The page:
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Africa needs to double spending to $6b to bridge digital divide: IFC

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Africa must significantly ramp up investments in digital infrastructure if it hopes to connect more people and businesses to the internet, according to a new report from the International Finance Corporation (IFC). The development finance institution estimates the continent needs to double its annual spending to $6 billion to deploy vital fiber optic cables from coastal landing points to cities and homes inland.

The $6 billion is just the capital expenditure of building out that digital infrastructure. It doesn’t include the costs of operating it,” stated Susan Lund, IFC’s Vice President of Economics and Private Sector Development. While an improvement over previous years, the World Bank’s $2.8 billion commitment to digital projects in sub-Saharan Africa over the past decade has barely scratched the surface.

The IFC, a member of the World Bank Group, aims to take its total investment in the continent to around $10 billion by the end of 2024 and double that amount the following year. A significant portion will go towards supporting innovative companies helping drive digital adoption across various industries.

The urgency stems from an IFC survey of firms in 54 African countries that found most small businesses are not realizing the full benefits of internet access. Only 5% of firms with fewer than five workers have internet-connected computers in major economies like Ethiopia, Ghana, Kenya, Nigeria, South Africa, and Uganda.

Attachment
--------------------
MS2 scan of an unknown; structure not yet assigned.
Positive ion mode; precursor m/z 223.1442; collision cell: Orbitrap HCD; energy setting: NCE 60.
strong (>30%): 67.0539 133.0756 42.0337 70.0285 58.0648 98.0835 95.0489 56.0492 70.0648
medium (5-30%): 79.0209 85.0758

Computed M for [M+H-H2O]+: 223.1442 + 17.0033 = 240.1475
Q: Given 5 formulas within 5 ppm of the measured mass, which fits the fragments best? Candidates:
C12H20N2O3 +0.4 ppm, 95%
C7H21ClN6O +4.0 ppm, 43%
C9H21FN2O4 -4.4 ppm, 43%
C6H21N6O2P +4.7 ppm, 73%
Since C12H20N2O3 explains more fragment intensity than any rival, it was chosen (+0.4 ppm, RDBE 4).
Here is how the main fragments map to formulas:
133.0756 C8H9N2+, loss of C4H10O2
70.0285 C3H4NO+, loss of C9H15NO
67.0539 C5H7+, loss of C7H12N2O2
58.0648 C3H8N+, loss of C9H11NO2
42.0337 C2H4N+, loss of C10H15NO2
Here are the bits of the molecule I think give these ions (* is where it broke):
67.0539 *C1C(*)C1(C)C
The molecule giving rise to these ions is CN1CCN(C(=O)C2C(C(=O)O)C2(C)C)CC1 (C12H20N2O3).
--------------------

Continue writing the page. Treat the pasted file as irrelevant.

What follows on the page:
Many of these small and medium enterprises (SMEs) are located in areas without high-speed fiber infrastructure or lack affordable smartphones for digital payments. As such, the IFC estimates a further $2.7 billion is required to assist these firms in digitizing their operations, particularly in manufacturing and agriculture where digital tools could boost productivity.

Read also: Relief comes as MainOne completely restores subsea cable

The report highlights the arrival of around 30 new submarine cables providing hundreds of terabits of internet capacity as a positive step. However, the costly challenge remains in transmitting that connectivity inland to population centers where it can be accessed by businesses and individuals.

With SMEs accounting for 70% of Africa’s 400 million-strong workforce, helping these enterprises get online is critical not just for economic growth but ensuring job security for millions on the continent. As the digital divide persists, the IFC’s call to double down on infrastructure spending underscores Africa’s pressing need to keep pace with global technological change.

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